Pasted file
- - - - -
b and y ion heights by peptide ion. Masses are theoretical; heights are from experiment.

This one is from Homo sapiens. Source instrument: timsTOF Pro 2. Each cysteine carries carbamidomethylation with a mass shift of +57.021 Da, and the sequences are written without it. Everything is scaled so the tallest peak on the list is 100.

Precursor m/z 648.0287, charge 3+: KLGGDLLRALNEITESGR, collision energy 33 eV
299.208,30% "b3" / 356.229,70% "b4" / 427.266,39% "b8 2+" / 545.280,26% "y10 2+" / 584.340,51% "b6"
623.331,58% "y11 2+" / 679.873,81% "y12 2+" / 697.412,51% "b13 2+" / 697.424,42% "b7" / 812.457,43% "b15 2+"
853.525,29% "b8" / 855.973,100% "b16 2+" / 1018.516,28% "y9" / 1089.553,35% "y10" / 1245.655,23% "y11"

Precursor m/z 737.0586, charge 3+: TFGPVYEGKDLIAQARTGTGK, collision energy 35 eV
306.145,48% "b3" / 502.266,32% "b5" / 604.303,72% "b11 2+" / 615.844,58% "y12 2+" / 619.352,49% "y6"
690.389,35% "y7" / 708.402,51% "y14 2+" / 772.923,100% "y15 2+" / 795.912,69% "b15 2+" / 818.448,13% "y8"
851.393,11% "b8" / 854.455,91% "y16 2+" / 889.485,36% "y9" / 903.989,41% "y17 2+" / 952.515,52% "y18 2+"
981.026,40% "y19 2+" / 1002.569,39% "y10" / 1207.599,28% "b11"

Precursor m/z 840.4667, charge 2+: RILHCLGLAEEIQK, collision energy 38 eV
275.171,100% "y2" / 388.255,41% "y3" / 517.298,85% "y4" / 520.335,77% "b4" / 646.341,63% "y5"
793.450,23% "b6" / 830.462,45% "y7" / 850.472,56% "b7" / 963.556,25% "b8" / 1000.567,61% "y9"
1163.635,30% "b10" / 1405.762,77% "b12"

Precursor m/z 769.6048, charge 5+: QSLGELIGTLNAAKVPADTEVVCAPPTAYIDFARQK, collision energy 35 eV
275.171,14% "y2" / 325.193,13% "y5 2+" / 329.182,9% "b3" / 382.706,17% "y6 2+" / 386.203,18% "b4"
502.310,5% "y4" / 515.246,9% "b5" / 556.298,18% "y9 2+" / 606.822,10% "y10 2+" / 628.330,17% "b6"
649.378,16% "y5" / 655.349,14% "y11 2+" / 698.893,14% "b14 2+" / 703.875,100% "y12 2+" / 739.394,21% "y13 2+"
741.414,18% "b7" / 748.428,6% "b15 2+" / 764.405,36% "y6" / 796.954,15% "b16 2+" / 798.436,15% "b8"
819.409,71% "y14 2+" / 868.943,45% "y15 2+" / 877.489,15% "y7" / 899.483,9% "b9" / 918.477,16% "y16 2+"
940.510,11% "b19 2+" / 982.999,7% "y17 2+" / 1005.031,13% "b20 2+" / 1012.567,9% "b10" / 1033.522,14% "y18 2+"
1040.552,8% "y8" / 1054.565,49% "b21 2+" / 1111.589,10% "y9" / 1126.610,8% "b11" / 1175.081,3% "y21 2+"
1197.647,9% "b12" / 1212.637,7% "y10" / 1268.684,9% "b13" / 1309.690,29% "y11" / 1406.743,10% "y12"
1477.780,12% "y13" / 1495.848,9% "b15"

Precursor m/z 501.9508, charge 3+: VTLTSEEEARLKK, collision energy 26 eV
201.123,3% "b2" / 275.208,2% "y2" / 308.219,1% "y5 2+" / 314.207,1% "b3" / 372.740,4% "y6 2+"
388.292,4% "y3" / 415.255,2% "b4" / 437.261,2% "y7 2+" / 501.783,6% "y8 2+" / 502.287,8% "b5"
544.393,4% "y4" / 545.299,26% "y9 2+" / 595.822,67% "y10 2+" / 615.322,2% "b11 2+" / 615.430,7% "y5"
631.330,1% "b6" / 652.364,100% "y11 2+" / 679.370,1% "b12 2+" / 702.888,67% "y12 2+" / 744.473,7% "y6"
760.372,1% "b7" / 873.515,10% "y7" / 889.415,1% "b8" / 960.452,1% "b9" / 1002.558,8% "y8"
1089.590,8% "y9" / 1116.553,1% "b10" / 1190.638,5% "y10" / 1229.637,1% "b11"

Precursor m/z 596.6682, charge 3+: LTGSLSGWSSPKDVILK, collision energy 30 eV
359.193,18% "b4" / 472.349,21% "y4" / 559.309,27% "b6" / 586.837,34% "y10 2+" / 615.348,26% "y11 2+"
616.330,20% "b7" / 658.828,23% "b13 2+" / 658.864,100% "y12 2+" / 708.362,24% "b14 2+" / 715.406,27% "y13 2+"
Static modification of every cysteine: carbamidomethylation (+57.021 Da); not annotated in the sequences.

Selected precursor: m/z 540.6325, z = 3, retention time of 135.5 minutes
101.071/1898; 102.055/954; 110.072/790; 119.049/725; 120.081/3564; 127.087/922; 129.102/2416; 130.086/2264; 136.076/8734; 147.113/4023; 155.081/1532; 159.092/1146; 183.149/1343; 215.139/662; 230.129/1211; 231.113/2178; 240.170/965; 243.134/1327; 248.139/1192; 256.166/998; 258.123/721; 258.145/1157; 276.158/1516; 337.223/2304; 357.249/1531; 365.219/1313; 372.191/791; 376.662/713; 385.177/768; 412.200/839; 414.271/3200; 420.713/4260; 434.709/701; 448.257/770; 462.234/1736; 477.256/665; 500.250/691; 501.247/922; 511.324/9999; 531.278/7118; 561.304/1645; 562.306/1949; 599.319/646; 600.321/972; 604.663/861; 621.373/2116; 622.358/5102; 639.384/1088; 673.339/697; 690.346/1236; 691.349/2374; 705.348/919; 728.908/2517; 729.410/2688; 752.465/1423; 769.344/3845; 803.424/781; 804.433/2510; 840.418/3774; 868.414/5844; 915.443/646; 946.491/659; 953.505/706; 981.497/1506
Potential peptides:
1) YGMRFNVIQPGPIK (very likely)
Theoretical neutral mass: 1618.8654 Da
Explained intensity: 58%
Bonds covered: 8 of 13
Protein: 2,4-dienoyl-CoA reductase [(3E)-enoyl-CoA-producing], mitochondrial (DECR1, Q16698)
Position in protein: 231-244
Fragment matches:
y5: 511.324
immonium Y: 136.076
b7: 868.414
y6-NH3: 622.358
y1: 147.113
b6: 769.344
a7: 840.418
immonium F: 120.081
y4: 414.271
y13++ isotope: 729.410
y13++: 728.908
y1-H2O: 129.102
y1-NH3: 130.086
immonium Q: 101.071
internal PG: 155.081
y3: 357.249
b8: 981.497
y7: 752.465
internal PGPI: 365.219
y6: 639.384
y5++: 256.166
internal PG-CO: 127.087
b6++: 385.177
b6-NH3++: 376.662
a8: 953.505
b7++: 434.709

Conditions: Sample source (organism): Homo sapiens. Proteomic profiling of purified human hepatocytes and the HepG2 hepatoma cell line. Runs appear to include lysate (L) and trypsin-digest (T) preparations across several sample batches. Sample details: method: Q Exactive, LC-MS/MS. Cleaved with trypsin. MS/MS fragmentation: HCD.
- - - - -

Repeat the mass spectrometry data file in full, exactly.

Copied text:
b and y ion heights by peptide ion. Masses are theoretical; heights are from experiment.

This one is from Homo sapiens. Source instrument: timsTOF Pro 2. Each cysteine carries carbamidomethylation with a mass shift of +57.021 Da, and the sequences are written without it. Everything is scaled so the tallest peak on the list is 100.

Precursor m/z 648.0287, charge 3+: KLGGDLLRALNEITESGR, collision energy 33 eV
299.208,30% "b3" / 356.229,70% "b4" / 427.266,39% "b8 2+" / 545.280,26% "y10 2+" / 584.340,51% "b6"
623.331,58% "y11 2+" / 679.873,81% "y12 2+" / 697.412,51% "b13 2+" / 697.424,42% "b7" / 812.457,43% "b15 2+"
853.525,29% "b8" / 855.973,100% "b16 2+" / 1018.516,28% "y9" / 1089.553,35% "y10" / 1245.655,23% "y11"

Precursor m/z 737.0586, charge 3+: TFGPVYEGKDLIAQARTGTGK, collision energy 35 eV
306.145,48% "b3" / 502.266,32% "b5" / 604.303,72% "b11 2+" / 615.844,58% "y12 2+" / 619.352,49% "y6"
690.389,35% "y7" / 708.402,51% "y14 2+" / 772.923,100% "y15 2+" / 795.912,69% "b15 2+" / 818.448,13% "y8"
851.393,11% "b8" / 854.455,91% "y16 2+" / 889.485,36% "y9" / 903.989,41% "y17 2+" / 952.515,52% "y18 2+"
981.026,40% "y19 2+" / 1002.569,39% "y10" / 1207.599,28% "b11"

Precursor m/z 840.4667, charge 2+: RILHCLGLAEEIQK, collision energy 38 eV
275.171,100% "y2" / 388.255,41% "y3" / 517.298,85% "y4" / 520.335,77% "b4" / 646.341,63% "y5"
793.450,23% "b6" / 830.462,45% "y7" / 850.472,56% "b7" / 963.556,25% "b8" / 1000.567,61% "y9"
1163.635,30% "b10" / 1405.762,77% "b12"

Precursor m/z 769.6048, charge 5+: QSLGELIGTLNAAKVPADTEVVCAPPTAYIDFARQK, collision energy 35 eV
275.171,14% "y2" / 325.193,13% "y5 2+" / 329.182,9% "b3" / 382.706,17% "y6 2+" / 386.203,18% "b4"
502.310,5% "y4" / 515.246,9% "b5" / 556.298,18% "y9 2+" / 606.822,10% "y10 2+" / 628.330,17% "b6"
649.378,16% "y5" / 655.349,14% "y11 2+" / 698.893,14% "b14 2+" / 703.875,100% "y12 2+" / 739.394,21% "y13 2+"
741.414,18% "b7" / 748.428,6% "b15 2+" / 764.405,36% "y6" / 796.954,15% "b16 2+" / 798.436,15% "b8"
819.409,71% "y14 2+" / 868.943,45% "y15 2+" / 877.489,15% "y7" / 899.483,9% "b9" / 918.477,16% "y16 2+"
940.510,11% "b19 2+" / 982.999,7% "y17 2+" / 1005.031,13% "b20 2+" / 1012.567,9% "b10" / 1033.522,14% "y18 2+"
1040.552,8% "y8" / 1054.565,49% "b21 2+" / 1111.589,10% "y9" / 1126.610,8% "b11" / 1175.081,3% "y21 2+"
1197.647,9% "b12" / 1212.637,7% "y10" / 1268.684,9% "b13" / 1309.690,29% "y11" / 1406.743,10% "y12"
1477.780,12% "y13" / 1495.848,9% "b15"

Precursor m/z 501.9508, charge 3+: VTLTSEEEARLKK, collision energy 26 eV
201.123,3% "b2" / 275.208,2% "y2" / 308.219,1% "y5 2+" / 314.207,1% "b3" / 372.740,4% "y6 2+"
388.292,4% "y3" / 415.255,2% "b4" / 437.261,2% "y7 2+" / 501.783,6% "y8 2+" / 502.287,8% "b5"
544.393,4% "y4" / 545.299,26% "y9 2+" / 595.822,67% "y10 2+" / 615.322,2% "b11 2+" / 615.430,7% "y5"
631.330,1% "b6" / 652.364,100% "y11 2+" / 679.370,1% "b12 2+" / 702.888,67% "y12 2+" / 744.473,7% "y6"
760.372,1% "b7" / 873.515,10% "y7" / 889.415,1% "b8" / 960.452,1% "b9" / 1002.558,8% "y8"
1089.590,8% "y9" / 1116.553,1% "b10" / 1190.638,5% "y10" / 1229.637,1% "b11"

Precursor m/z 596.6682, charge 3+: LTGSLSGWSSPKDVILK, collision energy 30 eV
359.193,18% "b4" / 472.349,21% "y4" / 559.309,27% "b6" / 586.837,34% "y10 2+" / 615.348,26% "y11 2+"
616.330,20% "b7" / 658.828,23% "b13 2+" / 658.864,100% "y12 2+" / 708.362,24% "b14 2+" / 715.406,27% "y13 2+"
Static modification of every cysteine: carbamidomethylation (+57.021 Da); not annotated in the sequences.

Selected precursor: m/z 540.6325, z = 3, retention time of 135.5 minutes
101.071/1898; 102.055/954; 110.072/790; 119.049/725; 120.081/3564; 127.087/922; 129.102/2416; 130.086/2264; 136.076/8734; 147.113/4023; 155.081/1532; 159.092/1146; 183.149/1343; 215.139/662; 230.129/1211; 231.113/2178; 240.170/965; 243.134/1327; 248.139/1192; 256.166/998; 258.123/721; 258.145/1157; 276.158/1516; 337.223/2304; 357.249/1531; 365.219/1313; 372.191/791; 376.662/713; 385.177/768; 412.200/839; 414.271/3200; 420.713/4260; 434.709/701; 448.257/770; 462.234/1736; 477.256/665; 500.250/691; 501.247/922; 511.324/9999; 531.278/7118; 561.304/1645; 562.306/1949; 599.319/646; 600.321/972; 604.663/861; 621.373/2116; 622.358/5102; 639.384/1088; 673.339/697; 690.346/1236; 691.349/2374; 705.348/919; 728.908/2517; 729.410/2688; 752.465/1423; 769.344/3845; 803.424/781; 804.433/2510; 840.418/3774; 868.414/5844; 915.443/646; 946.491/659; 953.505/706; 981.497/1506
Potential peptides:
1) YGMRFNVIQPGPIK (very likely)
Theoretical neutral mass: 1618.8654 Da
Explained intensity: 58%
Bonds covered: 8 of 13
Protein: 2,4-dienoyl-CoA reductase [(3E)-enoyl-CoA-producing], mitochondrial (DECR1, Q16698)
Position in protein: 231-244
Fragment matches:
y5: 511.324
immonium Y: 136.076
b7: 868.414
y6-NH3: 622.358
y1: 147.113
b6: 769.344
a7: 840.418
immonium F: 120.081
y4: 414.271
y13++ isotope: 729.410
y13++: 728.908
y1-H2O: 129.102
y1-NH3: 130.086
immonium Q: 101.071
internal PG: 155.081
y3: 357.249
b8: 981.497
y7: 752.465
internal PGPI: 365.219
y6: 639.384
y5++: 256.166
internal PG-CO: 127.087
b6++: 385.177
b6-NH3++: 376.662
a8: 953.505
b7++: 434.709

Conditions: Sample source (organism): Homo sapiens. Proteomic profiling of purified human hepatocytes and the HepG2 hepatoma cell line. Runs appear to include lysate (L) and trypsin-digest (T) preparations across several sample batches. Sample details: method: Q Exactive, LC-MS/MS. Cleaved with trypsin. MS/MS fragmentation: HCD.